‘The realisation of the OXIS storage solution is perfectly timed, as we continue to move into emerging markets that have a high demand for safe, reliable, and cost-effective energy storage solutions,’ adds Stuart Macfarlane, Head of Asia Pacific and Storage for PROINSO. ‘Importantly, the technology is robust and easily scalable, which is crucial for use across a wide range of applications and in frequently hostile environments.’

‘PROINSO is constantly looking for that next innovation which will enable us to continue to deliver technically sophisticated solutions that showcase the best the industry can offer,’ he continues. ‘Working with companies like OXIS in the development of new technologies is the foundation of this ongoing process.’

Macfarlane adds that PROINSO is particularly targeting the huge market for small-scale solar energy storage systems in South Africa, India, and South East Asia.

Collaboration of energy storage with solar PV

OXIS Energy, founded in 2005 and based at the Culham Science Centre in Oxfordshire, has been at the forefront of developing lithium-sulfur battery technology. The company has invested heavily in design and development, and is now ready to move to the production of Li-S cells for a series of applications. OXIS has been granted 64 patents, with another 59 patents pending, in 21 patent families.

PROINSO is a global leader in the photovoltaic industry, with extensive experience of systems integration in grid-tied, off-grid, storage and diesel hybrid solutions across residential, commercial, industrial and utility applications.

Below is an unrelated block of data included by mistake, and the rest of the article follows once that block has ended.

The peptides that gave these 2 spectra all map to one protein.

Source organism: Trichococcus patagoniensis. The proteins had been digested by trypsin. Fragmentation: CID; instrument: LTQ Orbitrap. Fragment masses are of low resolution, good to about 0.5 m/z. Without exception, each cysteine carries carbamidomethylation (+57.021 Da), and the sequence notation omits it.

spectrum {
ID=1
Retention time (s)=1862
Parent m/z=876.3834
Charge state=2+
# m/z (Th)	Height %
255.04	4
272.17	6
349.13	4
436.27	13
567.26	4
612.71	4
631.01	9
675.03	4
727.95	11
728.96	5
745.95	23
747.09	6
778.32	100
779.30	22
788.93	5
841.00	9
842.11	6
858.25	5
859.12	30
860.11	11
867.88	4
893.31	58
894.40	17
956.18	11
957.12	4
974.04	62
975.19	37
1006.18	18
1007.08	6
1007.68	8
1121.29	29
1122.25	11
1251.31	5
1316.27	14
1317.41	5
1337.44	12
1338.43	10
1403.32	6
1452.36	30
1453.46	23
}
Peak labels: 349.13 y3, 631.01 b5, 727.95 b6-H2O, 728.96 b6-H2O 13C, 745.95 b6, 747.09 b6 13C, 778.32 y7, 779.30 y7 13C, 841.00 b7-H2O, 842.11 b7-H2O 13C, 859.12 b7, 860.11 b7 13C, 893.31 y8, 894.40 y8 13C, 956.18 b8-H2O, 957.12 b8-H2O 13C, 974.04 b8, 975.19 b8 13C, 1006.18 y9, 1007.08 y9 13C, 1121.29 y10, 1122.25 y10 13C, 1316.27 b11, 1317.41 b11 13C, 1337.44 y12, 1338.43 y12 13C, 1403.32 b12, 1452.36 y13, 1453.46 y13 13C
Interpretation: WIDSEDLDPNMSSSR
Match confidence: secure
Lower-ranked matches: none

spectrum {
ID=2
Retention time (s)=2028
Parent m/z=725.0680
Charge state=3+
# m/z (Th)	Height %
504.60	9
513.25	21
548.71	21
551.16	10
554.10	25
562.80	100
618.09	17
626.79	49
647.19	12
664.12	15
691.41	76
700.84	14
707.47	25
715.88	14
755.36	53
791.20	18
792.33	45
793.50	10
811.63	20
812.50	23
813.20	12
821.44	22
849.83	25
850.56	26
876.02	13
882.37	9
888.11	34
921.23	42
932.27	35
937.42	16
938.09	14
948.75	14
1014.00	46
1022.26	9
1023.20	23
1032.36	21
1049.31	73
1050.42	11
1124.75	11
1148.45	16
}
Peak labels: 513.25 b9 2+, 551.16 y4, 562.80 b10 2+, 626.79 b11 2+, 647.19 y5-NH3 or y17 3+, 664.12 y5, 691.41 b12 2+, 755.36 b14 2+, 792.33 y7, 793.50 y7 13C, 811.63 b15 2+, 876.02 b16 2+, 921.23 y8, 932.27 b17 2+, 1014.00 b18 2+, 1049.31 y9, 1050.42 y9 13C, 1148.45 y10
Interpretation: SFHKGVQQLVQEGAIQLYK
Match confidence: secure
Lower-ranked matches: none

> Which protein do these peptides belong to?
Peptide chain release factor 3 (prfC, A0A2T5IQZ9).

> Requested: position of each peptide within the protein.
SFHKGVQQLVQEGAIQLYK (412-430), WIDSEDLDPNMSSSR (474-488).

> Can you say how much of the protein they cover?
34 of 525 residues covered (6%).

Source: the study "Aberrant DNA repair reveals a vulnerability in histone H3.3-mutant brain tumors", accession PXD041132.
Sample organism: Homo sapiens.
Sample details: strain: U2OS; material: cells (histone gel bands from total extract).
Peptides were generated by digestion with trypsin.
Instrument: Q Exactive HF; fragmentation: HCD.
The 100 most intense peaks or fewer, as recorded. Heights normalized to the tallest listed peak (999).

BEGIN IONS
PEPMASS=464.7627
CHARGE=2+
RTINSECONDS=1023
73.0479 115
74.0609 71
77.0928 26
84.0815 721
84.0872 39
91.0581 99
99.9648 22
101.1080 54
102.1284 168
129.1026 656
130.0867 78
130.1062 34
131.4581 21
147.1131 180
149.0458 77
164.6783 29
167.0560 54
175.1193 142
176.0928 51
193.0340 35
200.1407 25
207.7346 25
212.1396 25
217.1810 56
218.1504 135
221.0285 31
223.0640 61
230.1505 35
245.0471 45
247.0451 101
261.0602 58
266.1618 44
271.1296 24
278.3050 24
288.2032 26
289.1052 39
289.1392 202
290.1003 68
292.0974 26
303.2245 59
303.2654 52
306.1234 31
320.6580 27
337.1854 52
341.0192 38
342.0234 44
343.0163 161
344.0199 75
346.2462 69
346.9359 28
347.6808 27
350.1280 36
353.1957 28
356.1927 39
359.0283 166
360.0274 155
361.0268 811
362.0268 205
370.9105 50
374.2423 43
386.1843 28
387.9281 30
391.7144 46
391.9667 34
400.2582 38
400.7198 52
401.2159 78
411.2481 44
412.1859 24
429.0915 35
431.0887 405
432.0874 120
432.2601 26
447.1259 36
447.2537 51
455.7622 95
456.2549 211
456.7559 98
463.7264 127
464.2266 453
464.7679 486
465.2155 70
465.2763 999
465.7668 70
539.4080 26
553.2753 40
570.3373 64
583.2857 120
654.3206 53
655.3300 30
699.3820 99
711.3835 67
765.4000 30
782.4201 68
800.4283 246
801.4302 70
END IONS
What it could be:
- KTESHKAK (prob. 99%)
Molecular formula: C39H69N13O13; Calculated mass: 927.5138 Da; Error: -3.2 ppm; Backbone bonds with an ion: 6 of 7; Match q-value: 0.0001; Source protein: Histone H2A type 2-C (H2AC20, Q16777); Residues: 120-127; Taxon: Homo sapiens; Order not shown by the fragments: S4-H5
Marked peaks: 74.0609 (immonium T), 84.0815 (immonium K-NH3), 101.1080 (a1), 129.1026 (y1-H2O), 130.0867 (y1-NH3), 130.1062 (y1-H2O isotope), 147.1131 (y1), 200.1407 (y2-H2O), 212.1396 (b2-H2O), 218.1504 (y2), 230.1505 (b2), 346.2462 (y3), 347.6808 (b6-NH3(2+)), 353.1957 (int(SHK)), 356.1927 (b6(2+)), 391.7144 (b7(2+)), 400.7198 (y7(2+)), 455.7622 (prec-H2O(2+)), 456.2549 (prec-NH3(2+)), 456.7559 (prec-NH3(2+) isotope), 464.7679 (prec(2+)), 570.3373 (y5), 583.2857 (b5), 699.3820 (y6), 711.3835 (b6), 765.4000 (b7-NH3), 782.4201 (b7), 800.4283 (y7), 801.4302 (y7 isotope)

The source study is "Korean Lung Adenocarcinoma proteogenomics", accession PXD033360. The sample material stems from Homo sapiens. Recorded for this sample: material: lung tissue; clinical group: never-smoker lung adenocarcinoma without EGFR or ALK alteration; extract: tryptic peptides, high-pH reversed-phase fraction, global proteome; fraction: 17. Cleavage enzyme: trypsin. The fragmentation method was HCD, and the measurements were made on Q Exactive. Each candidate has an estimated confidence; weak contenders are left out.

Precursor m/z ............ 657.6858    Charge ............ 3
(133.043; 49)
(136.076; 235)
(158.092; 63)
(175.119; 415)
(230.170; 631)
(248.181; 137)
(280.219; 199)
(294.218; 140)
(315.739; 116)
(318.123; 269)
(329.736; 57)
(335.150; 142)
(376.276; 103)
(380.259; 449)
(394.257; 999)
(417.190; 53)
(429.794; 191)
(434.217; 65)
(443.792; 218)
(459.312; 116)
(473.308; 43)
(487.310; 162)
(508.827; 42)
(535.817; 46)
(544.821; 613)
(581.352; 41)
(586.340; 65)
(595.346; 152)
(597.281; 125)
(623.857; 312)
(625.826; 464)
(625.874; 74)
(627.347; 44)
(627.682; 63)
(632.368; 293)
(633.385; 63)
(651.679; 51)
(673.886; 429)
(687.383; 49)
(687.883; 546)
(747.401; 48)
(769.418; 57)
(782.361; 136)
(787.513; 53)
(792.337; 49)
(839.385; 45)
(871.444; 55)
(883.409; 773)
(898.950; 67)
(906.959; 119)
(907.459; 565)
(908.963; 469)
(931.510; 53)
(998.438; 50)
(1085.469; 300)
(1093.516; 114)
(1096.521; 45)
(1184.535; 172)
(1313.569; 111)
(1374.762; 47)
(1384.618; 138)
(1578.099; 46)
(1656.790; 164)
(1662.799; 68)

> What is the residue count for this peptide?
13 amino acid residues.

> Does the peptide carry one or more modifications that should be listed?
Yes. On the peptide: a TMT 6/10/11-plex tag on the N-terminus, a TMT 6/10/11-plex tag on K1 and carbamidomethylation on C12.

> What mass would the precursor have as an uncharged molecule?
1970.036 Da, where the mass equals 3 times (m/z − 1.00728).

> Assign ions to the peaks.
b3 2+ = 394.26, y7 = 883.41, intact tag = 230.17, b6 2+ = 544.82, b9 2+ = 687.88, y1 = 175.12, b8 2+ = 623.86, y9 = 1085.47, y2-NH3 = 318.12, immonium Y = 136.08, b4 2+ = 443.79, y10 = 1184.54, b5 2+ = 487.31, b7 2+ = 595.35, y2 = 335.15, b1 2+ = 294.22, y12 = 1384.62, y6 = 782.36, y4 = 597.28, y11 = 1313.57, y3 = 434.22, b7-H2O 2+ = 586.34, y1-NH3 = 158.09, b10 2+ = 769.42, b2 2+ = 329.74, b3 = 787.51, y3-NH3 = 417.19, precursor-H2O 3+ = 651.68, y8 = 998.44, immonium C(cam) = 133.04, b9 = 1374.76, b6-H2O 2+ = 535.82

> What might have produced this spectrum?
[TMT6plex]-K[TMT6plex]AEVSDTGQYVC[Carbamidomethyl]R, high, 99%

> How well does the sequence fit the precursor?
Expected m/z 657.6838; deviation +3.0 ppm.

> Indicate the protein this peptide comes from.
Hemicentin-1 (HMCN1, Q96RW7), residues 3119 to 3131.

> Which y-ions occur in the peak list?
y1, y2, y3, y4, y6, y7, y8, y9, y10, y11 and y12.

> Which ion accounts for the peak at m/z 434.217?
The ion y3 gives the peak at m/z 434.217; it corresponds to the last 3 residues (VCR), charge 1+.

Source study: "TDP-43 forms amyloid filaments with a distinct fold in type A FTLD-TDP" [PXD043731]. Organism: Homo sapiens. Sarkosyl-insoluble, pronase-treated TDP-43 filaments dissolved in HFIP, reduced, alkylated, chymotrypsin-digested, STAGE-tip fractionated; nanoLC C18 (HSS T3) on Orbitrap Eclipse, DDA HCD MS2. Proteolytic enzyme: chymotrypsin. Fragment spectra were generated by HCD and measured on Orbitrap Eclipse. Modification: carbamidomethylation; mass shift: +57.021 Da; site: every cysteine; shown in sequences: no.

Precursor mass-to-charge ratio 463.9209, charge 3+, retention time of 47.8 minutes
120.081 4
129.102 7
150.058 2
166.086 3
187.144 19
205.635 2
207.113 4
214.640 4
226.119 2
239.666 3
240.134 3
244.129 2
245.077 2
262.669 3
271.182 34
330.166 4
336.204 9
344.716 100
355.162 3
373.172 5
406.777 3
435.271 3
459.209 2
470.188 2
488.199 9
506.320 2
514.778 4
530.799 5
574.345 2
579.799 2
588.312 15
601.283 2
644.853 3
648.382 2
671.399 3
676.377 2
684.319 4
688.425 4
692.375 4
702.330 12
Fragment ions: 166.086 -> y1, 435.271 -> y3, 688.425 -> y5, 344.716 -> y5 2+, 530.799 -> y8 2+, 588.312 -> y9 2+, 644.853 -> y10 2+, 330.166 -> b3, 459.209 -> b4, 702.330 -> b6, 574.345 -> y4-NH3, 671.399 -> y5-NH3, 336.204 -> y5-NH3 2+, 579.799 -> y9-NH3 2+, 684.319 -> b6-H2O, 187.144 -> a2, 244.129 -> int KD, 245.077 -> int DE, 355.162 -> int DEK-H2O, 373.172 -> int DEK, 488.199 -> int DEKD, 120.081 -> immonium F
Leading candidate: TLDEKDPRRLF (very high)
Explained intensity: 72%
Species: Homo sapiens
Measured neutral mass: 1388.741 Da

Electric vehicle applications, and beyond

The Meridian Navya currently running on the Culham site is a driverless shuttle designed for transportation in areas such as theme parks, university campuses, and pedestrianised town centres. The vehicle uses laser rangefinders to measure the distance to nearby buildings and other fixed points with great accuracy, to ensure that the vehicle always knows its exact location. This laser system is complemented by motion sensors, and GPS and video cameras can also be used.

OXIS is also leading the UK’s Revolutionary Electric Vehicle Battery (REVB) consortium, which is working to improve the cell technology in preparation for mass adoption in EVs. The REVB programme – which is co-funded by Innovate UK, formerly the Technology Strategy Board – aims to increase cell energy density to beyond 400 Wh/kg. The REVB programme – which will run until the end of 2016 – also involves Imperial College London, Cranfield University, and Lotus Engineering.

In addition, OXIS is leading a new project – just awarded €7 million in European Union funding – for technology and materials development for the Li-S batteries, working with Spanish automaker SEAT and German battery manufacturer Varta.

Furthermore, OXIS is developing an 'ultralight' version of its Li-S technology for military applications such as soldier-worn portable power and unmanned aerial vehicles (UAVs), which demand higher specific energy density (i.e. more energy for less weight) while accepting fewer charge-discharge cycles during its lifetime.

And earlier this year a consortium including OXIS was awarded funding from Innovate UK for the research and development of the next generation of lithium batteries for marine autonomous systems (i.e. unmanned underwater vehicles, UUVs), involving the National Oceanography Centre at the University of Southampton. The OXIS Li-S cells are ideally suited for use in subsea applications because of their high specific energy, mass density, and safety.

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Energy efficiency  •  Energy storage including Fuel cells  •  Photovoltaics (PV)  •  Solar electricity